Blacula shifted the vampire subset of horror with its debut in 1972. Until then, most vampire-centric entertainment overwhelmingly featured white characters. Some of them were everyday people but some were wealthy, including Dracula himself. However, this film looks at the genre through a Black lens with an aristocratic, intelligent, and complex protagonist. It sheds light on both the era of slavery and (at the time) modern-day through his perspective. Blacula is a romantic horror story; however, its brief explorations of slavery, imprisonment, and reincarnation draw interesting parallels with the concept of vampirism itself.
It’s no surprise that Blacula makes this social commentary and digs into heavy material because, well, that’s what horror does. The genre not only examines our fears of the unknown and seemingly impossible but it also intertwines those very real threats against us.
A Look at Slavery, Vampirism, and Race
The film starts off with an introduction to Mamuwalde, an African prince from the Nigerian Ibani nation. He and his wife Luva liaise with Dracula in Europe in 1780. Typically, a Dracula or vampire film set during this time would simply pretend that slavery was either nonexistent or downplay it as something trivial.
Mamuwalde, however, sought Dracula’s help in suppressing slave trading. Dracula’s response is what most would expect from a white person (or a centuries old being who presents as white) during that timeframe. He denies the request and makes not-so-subtle statements about Luva, particularly wanting to make her his slave. This causes a physical fight which ends with Dracula biting Mamuwalde. Dracula gives him the moniker “Blacula” and throws him into a coffin for eternity. Luva is left to starve to death in the same room as her husband’s coffin.
This scene alone gives viewers so much to unpack. First, there’s very real depiction of how someone like Dracula would have been towards Black people at that time, even those with high social status like Mamuwalde and Luva. Dracula refers to them as “dark people” and says they are “from the jungle,” with a derogatory tone. He lacks a basic level of respect towards Mamuwalde, making his fetish-laden statement about having Luva be one of his slaves with zero shame.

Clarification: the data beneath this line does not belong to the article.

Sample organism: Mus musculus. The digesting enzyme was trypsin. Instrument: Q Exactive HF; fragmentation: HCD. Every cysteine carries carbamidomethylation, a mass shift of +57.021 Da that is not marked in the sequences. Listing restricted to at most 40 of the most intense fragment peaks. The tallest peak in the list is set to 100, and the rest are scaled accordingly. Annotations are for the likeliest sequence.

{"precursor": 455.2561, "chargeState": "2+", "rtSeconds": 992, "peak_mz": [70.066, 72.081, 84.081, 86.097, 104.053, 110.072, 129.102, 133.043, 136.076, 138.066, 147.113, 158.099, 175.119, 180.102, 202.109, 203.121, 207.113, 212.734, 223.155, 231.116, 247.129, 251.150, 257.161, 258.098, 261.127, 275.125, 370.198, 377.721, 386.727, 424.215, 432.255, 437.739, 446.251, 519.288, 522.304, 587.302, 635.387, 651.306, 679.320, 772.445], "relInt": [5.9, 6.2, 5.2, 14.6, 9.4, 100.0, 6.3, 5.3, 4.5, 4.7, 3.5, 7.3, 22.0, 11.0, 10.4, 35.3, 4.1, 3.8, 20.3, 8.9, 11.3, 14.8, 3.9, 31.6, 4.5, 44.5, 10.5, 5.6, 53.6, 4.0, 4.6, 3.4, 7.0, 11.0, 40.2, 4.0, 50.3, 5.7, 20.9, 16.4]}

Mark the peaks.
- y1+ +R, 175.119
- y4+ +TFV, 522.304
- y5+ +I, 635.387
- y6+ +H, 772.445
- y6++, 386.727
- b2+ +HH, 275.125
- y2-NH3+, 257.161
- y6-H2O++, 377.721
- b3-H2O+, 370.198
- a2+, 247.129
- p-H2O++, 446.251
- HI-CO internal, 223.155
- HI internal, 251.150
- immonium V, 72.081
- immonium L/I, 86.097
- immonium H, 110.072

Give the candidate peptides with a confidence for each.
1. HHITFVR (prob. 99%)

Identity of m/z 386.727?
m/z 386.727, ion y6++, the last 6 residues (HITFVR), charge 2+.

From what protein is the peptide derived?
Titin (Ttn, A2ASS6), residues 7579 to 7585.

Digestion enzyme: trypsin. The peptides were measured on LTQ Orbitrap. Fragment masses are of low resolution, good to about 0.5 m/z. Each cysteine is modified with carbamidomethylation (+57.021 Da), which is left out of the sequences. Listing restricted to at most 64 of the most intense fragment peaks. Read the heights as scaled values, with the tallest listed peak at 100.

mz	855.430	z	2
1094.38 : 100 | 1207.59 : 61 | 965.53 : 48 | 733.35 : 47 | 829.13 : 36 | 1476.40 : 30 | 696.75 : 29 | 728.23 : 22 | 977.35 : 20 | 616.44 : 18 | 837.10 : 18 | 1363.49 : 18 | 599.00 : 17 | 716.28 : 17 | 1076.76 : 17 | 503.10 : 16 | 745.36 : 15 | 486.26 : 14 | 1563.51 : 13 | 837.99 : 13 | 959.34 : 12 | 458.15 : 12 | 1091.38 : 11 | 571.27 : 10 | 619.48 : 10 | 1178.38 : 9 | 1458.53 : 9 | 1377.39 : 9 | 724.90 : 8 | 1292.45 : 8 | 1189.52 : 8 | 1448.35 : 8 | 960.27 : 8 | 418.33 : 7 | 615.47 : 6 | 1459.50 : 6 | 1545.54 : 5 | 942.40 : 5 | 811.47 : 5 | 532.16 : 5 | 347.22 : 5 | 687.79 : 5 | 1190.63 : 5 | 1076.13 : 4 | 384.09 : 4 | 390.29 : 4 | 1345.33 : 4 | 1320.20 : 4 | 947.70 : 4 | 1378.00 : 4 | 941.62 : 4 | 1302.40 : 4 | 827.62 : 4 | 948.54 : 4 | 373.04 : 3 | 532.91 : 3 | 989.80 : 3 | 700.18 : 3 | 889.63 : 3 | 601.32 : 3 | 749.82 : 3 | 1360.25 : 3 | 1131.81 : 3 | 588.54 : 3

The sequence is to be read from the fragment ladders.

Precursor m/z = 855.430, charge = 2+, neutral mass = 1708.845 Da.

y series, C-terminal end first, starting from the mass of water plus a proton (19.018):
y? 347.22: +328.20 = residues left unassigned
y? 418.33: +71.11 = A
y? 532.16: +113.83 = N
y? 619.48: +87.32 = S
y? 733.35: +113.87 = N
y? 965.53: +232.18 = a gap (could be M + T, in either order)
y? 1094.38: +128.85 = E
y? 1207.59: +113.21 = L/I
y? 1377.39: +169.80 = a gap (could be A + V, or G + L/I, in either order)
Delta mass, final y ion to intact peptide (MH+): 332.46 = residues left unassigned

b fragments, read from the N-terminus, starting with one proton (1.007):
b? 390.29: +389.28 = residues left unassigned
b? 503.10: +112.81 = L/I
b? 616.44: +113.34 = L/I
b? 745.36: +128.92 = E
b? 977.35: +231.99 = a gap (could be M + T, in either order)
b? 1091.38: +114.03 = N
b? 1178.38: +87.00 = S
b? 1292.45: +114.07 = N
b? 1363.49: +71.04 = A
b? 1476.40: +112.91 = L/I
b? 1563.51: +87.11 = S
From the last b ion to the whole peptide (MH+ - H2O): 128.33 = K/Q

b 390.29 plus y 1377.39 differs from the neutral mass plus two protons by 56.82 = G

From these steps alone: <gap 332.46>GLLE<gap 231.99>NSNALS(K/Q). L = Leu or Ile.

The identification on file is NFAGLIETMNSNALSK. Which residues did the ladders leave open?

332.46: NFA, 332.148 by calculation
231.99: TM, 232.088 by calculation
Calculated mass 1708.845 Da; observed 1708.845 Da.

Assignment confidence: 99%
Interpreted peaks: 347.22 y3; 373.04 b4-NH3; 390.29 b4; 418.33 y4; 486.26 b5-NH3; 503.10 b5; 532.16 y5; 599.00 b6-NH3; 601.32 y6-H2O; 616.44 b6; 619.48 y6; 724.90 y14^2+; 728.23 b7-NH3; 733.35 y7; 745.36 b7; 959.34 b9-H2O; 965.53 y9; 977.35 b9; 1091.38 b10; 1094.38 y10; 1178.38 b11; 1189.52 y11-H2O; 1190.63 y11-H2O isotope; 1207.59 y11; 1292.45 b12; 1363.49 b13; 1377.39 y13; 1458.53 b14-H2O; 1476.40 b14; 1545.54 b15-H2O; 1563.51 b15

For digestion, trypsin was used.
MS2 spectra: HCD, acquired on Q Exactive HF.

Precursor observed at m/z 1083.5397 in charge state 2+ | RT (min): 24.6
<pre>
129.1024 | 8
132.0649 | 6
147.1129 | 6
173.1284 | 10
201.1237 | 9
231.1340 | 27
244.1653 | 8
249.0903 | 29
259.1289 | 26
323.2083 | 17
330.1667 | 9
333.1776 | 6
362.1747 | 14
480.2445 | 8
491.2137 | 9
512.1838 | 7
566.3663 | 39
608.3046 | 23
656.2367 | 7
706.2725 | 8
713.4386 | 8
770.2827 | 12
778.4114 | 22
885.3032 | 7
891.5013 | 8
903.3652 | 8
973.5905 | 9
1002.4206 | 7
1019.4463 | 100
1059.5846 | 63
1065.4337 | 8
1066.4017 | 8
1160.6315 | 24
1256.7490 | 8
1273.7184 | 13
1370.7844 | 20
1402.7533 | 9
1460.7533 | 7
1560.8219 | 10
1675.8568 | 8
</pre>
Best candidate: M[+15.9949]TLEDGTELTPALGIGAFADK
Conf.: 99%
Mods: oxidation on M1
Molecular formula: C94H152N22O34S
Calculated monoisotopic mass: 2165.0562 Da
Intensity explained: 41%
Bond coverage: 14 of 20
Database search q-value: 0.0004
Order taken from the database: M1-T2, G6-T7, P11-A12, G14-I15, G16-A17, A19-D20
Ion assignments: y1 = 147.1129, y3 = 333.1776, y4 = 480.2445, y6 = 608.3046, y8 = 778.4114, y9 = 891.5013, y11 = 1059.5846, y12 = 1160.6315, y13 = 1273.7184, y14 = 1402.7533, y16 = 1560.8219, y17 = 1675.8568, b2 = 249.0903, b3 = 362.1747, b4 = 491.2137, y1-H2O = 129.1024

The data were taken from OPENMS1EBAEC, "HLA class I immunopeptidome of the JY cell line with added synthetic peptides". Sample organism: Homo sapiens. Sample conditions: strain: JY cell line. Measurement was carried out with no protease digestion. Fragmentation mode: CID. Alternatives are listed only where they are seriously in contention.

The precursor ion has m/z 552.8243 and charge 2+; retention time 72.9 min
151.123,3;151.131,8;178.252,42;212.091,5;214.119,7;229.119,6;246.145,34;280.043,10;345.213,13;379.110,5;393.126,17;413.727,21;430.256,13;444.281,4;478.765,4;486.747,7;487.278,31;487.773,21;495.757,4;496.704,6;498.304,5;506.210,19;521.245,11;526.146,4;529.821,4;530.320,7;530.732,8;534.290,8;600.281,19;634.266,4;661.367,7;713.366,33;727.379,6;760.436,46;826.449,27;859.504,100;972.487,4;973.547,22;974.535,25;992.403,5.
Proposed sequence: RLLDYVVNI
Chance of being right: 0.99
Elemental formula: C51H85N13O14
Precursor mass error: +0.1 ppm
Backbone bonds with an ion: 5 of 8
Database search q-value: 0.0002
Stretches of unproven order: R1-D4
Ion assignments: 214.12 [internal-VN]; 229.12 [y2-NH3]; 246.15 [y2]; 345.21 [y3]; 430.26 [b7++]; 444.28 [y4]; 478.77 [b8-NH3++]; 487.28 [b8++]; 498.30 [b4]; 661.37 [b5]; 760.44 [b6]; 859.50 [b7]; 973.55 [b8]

His thoughts about slavery are also not surprising. Dracula has the influence and power to aid with ceasing a violent and dehumanizing practice. He doesn’t want to because it benefits him. The concept of slavery itself is closely tied to vampirism when you think about it. They both involve someone imposing their will on someone else, stripping them of their autonomy, imprisoning them, and bringing them into this new place (or realm) where they have to learn to exist.
Sure, there have been vampire stories where a human consents to a bite like Twilight; however, the typical vampire-human exchange usually involves the former attacking the latter. The human becomes a vampire themselves or perhaps a ghoul-like creature, who is essentially the vampire’s slave. It’s often violent, sudden, shocking, and traumatic for the victim because they are imprisoned in their own bodies for eternity.
Dracula biting Mamuwalde and giving him the name Blacula is akin to a white slavemaster stripping someone of their native name and giving them another name. Mamuwalde goes from being royalty and his own person to Dracula seeing him as just an extension of himself. But, Mamuwalde fights back against this later in the film, going by his actual name even though he’s no longer the same. It’s a small reclamation of power despite the curse put on his existence. Also, no one would call themselves Blacula in real life.
Dracula dooms him to a “living hell,” which is what many enslaved people experienced – a life where they have lost their former identity and agency. Dracula wants to punish Mamuwalde for daring to exist in a manner that didn’t suit what he thought about Black people. Mamuwalde’s challenging demeanor and desire to disrupt the system fuels Dracula’s determination to make him “pay.”